One of the defining characteristics of the piano is its capacity for a wide range of dynamic options. Notes on the piano can be both very loud, and very soft. It is, in a sense, the defining feature of the piano; unlike its predecessor, the harpsichord, which could only pluck the strings at one set volume. The hammer mechanism in the piano permits a player far greater freedom and expressivity when they play. In fact, the name ‘Pianoforte’ translates into Italian as “soft loud”, alluding to the potential for variance in volume.
What are Some Examples of Dynamics in Music?
If you cast your mind over some of your favourite songs, you’ll quickly appreciate how important dynamics are in music. Consider Blister in the Sun by Violent Femmes: without that quiet verse in the middle, contrasting with the booming choruses either side, it wouldn’t be half as recognisable. The Sex Pistols would have sounded very strange indeed if their songs were gently strummed on acoustic guitars! All of which is to say that, when it comes to virtually any piece of music, dynamics are an integral component in overall expressiveness.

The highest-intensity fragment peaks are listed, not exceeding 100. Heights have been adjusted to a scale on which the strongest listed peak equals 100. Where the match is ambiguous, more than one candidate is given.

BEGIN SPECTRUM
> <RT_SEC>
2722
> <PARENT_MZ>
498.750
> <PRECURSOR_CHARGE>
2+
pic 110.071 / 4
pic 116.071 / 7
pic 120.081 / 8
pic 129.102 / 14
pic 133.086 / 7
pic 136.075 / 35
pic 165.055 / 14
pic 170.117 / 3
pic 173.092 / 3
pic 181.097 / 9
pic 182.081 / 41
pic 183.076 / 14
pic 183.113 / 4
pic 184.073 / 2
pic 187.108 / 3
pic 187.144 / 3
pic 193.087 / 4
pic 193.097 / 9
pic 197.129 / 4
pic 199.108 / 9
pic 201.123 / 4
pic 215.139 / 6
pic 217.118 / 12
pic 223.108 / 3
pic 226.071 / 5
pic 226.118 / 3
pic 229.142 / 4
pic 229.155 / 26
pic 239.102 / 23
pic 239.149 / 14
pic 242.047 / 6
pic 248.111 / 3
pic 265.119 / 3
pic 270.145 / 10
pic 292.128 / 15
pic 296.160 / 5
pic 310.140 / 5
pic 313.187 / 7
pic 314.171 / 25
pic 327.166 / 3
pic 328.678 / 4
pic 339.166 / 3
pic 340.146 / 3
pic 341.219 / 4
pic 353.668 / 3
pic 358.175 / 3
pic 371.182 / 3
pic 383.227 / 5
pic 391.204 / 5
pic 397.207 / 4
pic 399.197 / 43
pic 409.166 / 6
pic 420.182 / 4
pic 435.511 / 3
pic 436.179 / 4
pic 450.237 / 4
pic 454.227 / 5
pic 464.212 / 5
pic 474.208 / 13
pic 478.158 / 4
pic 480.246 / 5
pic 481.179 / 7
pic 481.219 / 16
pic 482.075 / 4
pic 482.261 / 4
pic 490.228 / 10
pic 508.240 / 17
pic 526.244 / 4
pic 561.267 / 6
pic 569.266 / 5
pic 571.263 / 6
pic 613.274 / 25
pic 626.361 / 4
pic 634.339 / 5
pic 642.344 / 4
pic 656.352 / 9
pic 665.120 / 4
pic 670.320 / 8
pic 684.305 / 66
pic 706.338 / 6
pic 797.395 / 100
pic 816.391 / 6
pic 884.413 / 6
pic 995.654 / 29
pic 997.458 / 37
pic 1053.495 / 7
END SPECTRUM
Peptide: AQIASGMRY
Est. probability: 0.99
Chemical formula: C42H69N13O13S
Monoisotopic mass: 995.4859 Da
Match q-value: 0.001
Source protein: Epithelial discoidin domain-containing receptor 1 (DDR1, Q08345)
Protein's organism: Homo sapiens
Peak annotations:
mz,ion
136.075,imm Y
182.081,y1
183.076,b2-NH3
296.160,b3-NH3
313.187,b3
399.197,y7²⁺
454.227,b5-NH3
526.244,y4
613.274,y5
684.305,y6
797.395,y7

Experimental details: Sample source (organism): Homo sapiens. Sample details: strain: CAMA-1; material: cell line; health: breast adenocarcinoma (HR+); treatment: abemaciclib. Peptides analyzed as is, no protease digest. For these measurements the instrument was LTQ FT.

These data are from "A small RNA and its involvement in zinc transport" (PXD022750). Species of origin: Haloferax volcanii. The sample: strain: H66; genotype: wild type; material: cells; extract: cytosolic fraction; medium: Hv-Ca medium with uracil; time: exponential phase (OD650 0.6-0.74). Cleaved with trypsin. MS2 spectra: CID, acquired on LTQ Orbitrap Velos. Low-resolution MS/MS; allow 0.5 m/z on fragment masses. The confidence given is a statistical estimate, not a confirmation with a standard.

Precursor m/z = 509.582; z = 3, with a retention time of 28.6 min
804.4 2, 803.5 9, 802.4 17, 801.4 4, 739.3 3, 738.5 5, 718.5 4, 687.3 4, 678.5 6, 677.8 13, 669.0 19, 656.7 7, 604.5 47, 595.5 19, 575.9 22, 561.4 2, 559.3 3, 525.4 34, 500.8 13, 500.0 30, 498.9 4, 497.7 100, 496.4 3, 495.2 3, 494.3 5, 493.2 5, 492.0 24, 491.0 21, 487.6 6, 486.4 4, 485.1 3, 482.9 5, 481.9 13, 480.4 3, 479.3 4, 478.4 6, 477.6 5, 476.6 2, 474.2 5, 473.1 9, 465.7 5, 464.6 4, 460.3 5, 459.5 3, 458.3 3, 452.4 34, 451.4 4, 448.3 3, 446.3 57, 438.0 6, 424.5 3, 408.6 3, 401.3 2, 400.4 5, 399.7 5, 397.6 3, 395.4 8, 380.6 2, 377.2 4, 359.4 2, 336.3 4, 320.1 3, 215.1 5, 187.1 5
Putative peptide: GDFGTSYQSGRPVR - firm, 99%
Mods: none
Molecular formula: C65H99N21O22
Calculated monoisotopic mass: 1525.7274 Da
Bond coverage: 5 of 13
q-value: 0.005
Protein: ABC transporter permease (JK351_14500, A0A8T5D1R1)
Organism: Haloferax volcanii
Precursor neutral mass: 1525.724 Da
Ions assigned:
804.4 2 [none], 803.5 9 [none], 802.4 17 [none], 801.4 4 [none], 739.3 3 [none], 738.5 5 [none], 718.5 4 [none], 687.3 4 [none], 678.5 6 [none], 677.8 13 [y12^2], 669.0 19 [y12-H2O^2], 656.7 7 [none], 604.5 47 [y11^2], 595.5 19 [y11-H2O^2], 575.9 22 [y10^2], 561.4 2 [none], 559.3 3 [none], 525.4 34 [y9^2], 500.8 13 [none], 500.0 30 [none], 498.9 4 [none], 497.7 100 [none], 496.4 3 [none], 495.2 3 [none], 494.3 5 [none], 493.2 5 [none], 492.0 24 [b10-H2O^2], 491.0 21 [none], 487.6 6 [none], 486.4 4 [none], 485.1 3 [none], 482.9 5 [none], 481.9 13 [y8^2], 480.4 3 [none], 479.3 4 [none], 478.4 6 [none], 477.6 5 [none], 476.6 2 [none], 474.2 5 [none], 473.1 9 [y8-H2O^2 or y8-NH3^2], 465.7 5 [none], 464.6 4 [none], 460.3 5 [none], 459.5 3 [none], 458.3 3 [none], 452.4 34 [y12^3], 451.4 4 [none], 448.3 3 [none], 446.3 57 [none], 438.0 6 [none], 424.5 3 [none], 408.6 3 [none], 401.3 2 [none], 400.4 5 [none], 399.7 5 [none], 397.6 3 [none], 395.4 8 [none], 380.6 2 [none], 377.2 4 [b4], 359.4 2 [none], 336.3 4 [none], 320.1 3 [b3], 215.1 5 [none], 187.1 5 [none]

How Should You Use Dynamics in Your Playing?
Often, sheet music will feature dynamic markings (like pp, p, mp, mf, f, and ff) to help inform the player. There are also accented notes, crescendos, diminuendos, and a cavalcade of other indicators. Of course, sometimes the composer isn’t as instructive as they could be with the sheet music; a prime opportunity for some personal interpretation.
Why is it that Some Pianos are Better than Others?
Even now, hundreds of years after the transcending of the harpsichord, many keyboards have a binary dynamic range. Often, cheap MIDI keyboards won’t register the pressure applied to a key. At times, a good old-fashioned analogue piano might be hobbled when it comes to dynamics. On a broken or out of tune piano, certain keys might be louder than others. Some keys might even elicit an unpleasant buzzing noise when pressed firmly. To get the best results with dynamics in piano music, there’s no substitute for a good piano in good working order.
Choose a Quality Piano
Dynamics are important for piano players. Of course, when selecting a piano or looking at how to play a piece, there are many other musical considerations; tone, timbre, timing and so much else.
If it seems a bit overwhelming, don’t worry. Whether you need a new piano, a tuning, or a new teacher, The Pianoforte can help. We’ve been Sydney’s leading experts for the last thirty years, and with three stores open seven days a week, it’s easy to contact us or pop-in for a visit. Call us in:
- Chatswood – (02) 9411 8911
- Seven Hills – (02) 9838 8832